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Home / Articles / Columnists / On the Bright Side /  Getting Over Writer’s Block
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Thursday, September 1,2016

Getting Over Writer’s Block

By Jonna Shutowick. M.S. Ed.  


Staring at a blank page is a dreaded reality for writers. I have several projects in the works. I’m writing a children’s book, a novel, and researching other projects. At times it can be overwhelming, but not for the reasons you may think. I love research so much I could disappear in a library and never come out. I have enough journals and rough drafts to fill ten libraries. But seeing a manuscript to completion is my achilles heel. I love the reasearch; I love the writing process… What makes completing a project so difficult?

I took a writing workshop this summer that helped me realize that the only thing getting in the way of my writing was ME! I realized that I have been placing an enormous amount of pressure on myself to live up to expectations that a) likely do not exist, and b) have nothing to do with me. My problem revealed itself to me as I was taking a train across New York state toward the end of the summer.

Looking out the window at the old homes and mansions on the banks of the Hudson River, I was reminded of the rich history of the area: Franklin D. Roosevelt’s home; Frederick Vanderbilt’s mansion… The Mid-Hudson Valley carries New York’s DNA. As I rode the train, and looked out on the still pristine and largely untouched landscape through the Catskill Mountains, I thought about those who came before me riding on the same tracks: Sojourner Truth, Elizabeth Cady Stanton, Susan B. Anthony, Dorothy Day, Eleanor Roosevelt… I share an undeniable kinship with these women, not only because I, too, was born there, but because I have always felt called to follow in their footsteps in some small way. Yet, I pale in comparison to my foremothers. In fact, my revolutionary soul actually feels guilty that I don’t live in a time where speaking out means risking my life. I feel called to write, but then doubt the importance of my own message.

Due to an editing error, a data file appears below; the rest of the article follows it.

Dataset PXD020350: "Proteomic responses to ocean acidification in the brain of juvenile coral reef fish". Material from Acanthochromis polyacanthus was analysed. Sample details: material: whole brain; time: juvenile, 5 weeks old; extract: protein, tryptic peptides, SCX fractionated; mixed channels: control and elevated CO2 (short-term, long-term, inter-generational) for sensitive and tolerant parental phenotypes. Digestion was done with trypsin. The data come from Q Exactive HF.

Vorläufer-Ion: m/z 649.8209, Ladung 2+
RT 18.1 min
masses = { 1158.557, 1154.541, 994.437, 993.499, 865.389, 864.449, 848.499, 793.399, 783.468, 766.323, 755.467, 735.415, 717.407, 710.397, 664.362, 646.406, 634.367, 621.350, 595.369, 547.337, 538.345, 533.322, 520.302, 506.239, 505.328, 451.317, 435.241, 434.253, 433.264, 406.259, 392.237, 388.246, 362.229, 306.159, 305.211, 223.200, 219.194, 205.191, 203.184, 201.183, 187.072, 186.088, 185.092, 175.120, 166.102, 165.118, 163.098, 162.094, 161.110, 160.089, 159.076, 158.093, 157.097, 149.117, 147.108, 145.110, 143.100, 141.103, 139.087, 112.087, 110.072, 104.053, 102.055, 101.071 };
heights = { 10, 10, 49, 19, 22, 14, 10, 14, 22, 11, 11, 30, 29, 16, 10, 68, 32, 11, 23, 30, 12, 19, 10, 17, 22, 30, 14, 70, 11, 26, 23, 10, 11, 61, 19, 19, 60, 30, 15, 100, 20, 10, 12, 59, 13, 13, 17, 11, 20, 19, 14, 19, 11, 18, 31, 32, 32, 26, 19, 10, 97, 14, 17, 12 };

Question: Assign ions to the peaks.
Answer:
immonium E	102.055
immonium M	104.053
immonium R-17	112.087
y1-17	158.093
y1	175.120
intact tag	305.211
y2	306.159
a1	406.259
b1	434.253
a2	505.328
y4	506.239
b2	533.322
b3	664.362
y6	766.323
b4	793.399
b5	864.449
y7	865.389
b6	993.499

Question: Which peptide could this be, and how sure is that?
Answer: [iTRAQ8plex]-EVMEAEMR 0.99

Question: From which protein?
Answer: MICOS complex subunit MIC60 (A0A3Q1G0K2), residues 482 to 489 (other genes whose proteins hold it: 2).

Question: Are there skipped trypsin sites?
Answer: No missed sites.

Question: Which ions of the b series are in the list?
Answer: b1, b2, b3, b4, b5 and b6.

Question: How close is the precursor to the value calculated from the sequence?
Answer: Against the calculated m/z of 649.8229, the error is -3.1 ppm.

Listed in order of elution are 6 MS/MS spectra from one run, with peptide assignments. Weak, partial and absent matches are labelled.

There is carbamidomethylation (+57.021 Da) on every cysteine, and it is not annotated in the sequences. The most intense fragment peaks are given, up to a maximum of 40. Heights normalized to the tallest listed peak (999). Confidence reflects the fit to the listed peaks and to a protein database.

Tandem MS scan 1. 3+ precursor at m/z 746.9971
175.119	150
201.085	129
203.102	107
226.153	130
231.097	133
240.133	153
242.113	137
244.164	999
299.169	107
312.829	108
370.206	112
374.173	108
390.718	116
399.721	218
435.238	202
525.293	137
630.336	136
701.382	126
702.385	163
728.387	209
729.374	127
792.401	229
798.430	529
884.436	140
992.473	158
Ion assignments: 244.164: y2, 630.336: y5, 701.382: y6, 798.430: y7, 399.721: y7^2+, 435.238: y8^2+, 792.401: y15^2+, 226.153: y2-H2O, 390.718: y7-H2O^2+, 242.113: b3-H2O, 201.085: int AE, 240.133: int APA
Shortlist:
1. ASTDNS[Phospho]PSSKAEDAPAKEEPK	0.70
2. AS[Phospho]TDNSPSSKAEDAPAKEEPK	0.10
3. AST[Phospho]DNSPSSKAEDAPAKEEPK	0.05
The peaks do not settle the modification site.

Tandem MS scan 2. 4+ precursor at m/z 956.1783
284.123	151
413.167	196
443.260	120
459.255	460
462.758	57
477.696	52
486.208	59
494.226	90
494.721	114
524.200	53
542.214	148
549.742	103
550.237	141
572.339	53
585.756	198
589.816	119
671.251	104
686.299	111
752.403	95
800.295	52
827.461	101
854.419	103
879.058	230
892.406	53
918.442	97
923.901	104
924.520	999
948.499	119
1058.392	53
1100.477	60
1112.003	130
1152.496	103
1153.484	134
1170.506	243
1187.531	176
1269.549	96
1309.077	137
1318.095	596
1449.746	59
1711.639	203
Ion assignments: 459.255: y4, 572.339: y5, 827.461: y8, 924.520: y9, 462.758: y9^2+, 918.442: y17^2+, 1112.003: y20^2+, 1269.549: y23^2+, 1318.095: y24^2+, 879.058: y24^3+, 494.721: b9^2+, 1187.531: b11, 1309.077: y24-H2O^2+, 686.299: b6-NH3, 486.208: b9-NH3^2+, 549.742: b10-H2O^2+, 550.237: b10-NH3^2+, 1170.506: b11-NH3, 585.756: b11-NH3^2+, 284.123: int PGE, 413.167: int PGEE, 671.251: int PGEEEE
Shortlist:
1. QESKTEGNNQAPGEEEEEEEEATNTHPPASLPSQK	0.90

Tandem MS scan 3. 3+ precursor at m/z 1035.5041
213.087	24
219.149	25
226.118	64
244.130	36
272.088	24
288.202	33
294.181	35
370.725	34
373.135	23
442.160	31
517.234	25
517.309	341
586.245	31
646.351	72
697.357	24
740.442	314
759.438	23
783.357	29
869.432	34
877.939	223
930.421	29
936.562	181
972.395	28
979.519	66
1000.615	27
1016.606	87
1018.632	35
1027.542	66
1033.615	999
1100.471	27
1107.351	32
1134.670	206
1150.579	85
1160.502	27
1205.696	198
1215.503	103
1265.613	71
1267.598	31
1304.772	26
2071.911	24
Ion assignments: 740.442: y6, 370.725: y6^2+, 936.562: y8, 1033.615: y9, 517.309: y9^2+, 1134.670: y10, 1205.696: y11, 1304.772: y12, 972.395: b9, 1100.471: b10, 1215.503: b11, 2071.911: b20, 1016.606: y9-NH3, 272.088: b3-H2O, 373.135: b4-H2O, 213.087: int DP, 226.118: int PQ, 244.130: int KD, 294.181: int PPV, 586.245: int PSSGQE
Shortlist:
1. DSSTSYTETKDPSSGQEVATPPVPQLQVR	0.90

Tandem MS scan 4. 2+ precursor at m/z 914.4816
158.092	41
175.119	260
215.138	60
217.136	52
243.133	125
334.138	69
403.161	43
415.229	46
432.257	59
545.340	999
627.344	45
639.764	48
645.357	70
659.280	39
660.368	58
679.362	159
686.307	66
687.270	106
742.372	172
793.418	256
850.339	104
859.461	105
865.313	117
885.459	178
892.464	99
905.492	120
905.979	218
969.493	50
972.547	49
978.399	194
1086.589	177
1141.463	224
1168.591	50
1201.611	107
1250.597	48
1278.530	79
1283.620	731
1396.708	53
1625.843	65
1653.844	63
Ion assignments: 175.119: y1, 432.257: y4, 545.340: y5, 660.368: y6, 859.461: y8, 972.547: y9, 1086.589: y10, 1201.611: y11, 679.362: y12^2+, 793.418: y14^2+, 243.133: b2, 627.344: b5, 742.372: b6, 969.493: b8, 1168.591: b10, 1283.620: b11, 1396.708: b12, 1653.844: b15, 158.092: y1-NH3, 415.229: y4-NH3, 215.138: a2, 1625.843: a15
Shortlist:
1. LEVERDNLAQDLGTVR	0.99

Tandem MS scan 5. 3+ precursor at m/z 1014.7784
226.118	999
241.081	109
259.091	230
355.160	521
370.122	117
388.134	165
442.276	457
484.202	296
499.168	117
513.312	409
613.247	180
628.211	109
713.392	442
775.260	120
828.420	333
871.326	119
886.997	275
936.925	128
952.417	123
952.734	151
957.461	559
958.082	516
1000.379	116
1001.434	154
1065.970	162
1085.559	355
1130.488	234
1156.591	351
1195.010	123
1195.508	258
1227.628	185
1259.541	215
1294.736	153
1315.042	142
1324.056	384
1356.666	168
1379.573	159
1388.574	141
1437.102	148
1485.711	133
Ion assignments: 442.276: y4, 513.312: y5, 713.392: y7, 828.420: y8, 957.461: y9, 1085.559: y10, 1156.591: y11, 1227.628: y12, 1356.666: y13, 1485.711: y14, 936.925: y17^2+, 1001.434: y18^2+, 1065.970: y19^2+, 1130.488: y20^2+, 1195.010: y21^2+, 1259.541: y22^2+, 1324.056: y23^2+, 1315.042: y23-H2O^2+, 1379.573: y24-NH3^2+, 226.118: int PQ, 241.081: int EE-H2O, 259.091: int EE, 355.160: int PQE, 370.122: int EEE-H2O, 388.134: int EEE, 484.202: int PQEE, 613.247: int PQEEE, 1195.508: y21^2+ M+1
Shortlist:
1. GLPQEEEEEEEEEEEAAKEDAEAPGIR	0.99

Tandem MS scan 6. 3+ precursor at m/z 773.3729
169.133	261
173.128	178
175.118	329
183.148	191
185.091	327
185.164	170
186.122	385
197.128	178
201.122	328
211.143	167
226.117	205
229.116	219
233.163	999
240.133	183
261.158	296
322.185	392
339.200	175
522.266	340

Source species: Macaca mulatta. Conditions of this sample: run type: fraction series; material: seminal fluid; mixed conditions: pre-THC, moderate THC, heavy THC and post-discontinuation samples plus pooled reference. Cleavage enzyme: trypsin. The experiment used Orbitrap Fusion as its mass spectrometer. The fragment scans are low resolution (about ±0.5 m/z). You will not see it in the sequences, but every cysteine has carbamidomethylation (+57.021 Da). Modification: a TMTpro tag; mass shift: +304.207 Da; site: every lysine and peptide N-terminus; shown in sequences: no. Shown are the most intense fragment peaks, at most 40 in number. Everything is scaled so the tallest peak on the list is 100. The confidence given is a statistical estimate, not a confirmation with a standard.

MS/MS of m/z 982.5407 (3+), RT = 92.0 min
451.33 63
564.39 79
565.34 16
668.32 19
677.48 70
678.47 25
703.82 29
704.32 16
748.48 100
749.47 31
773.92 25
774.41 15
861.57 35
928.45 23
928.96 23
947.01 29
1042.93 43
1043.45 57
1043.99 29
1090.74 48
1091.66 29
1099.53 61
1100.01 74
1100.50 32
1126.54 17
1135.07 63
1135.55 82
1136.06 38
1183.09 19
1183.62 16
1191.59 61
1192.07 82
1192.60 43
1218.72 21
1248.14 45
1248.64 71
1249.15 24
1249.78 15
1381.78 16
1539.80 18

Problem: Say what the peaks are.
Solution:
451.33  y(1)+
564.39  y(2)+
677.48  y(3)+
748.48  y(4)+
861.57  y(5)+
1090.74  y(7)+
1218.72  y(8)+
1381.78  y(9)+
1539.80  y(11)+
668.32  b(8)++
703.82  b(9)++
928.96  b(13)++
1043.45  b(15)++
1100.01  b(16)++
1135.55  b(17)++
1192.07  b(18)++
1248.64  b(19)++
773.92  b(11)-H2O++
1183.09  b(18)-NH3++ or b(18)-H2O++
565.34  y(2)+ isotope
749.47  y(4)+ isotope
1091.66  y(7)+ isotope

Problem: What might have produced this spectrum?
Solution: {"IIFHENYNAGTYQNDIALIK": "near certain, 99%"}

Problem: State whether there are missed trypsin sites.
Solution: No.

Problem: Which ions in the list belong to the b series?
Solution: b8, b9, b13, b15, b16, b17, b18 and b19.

Fortunately, I came across these words spoken by Barbara Kingsolver: “Don’t try to figure out what other people want to hear from you; figure out what you have to say. It’s the one and only thing you have to offer.” Rather than feel guilty for my comfortable station in life, I can appreciate it and say a prayer of gratitude that I do not to live in an era (or an area of the world today) where I risk being jailed or killed for my beliefs. I can accept my calling as a passing of the pen, so to speak. I have stories to tell to my own generation. I have been given the beautiful gift of awareness of a true vocation. To waste it would be an insult to myself and my creator. I am a teacher of history and a promoter of having a positive outlook. How dare I question the value of that in any era? With my ego out of the way, the only thing stopping me is self-discipline to stick to a writing schedule.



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